RG Tran Tuoc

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RG Tran Tuoc

Introduction

Research in the recent years indicated that the immense neuronal diversity within mammalian cortical layers is generated during embryogenesis by pluripotent radial glial progenitors (RG) in the ventricular zone (VZ), through two modes of neurogenesis: a direct mode and an indirect mode, including generation of intermediate progenitors (IP) and outer radial glial progenitors (oRG) located in the subventricular zone (SVZ) and outer VZ (Figure 1). The second mode is assumed to account for the increase in cortical thickness and surface in primates during the evolution.

Figure 1: Different subtypes of cortical progenitors co-exist and are specified to generate distinct subtypes of cortical projection neurons and glia cells (LL: lower layer; UL: upper layer; MZ: mantle zone).

The neural identity is regulated by the transcriptional program and activity of chromatin remodeling complexes. Nevertheless, linking chromatin changes to specific transcriptional program that control neural development remains a challenge. We are interested in elucidating the role of two subunits (BAF155 and BAF170) of chromatin-remodeling BAF complex in brain development. Our previous study has identified the BAF170 as a intrinsic factor that controls cerebral cortical size. Mechanistically, BAF170 competes with BAF155 in the BAF complex, affecting euchromatin structure and thereby modulating the binding efficiency of Pax6 and the REST-corepressor complex to Pax6 target genes that regulate the generation of IPs and modes of cortical neurogenesis (Figure 2 and Tuoc et al., 2013).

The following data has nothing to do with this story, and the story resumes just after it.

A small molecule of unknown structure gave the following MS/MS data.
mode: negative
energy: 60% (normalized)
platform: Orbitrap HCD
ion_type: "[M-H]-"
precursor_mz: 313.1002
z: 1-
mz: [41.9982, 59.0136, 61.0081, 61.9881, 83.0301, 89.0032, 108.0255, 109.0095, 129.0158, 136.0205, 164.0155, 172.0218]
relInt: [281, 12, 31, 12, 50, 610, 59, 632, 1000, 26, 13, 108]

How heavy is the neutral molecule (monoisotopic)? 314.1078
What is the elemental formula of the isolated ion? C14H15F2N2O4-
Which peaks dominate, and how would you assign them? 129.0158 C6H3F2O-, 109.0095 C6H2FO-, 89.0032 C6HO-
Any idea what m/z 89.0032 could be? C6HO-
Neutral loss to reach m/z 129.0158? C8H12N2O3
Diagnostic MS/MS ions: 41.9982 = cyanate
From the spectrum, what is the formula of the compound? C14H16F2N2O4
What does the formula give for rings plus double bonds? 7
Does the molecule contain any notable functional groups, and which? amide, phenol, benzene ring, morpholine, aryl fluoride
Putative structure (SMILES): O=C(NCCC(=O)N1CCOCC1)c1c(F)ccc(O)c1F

Figure 2: Hypothetical model demonstrating how exchange of BAF170 with BAF155 subunits in BAF170cKO and BAF170cOE cortices, and the coupling between Pax6, BAF, and REST complexes controls expression of genes involved in genesis of intermediate progenitors and the cortical development (Me: CpG methylation/H3K27Me3; Ac: K3K9Ac).

Goals

Future studies will focus to understand how chromatin regulation by BAF155/BAF170 and their binding proteins controls the neural development by using combination of genomic, proteomic approaches, advanced imaging and genetic manipulation.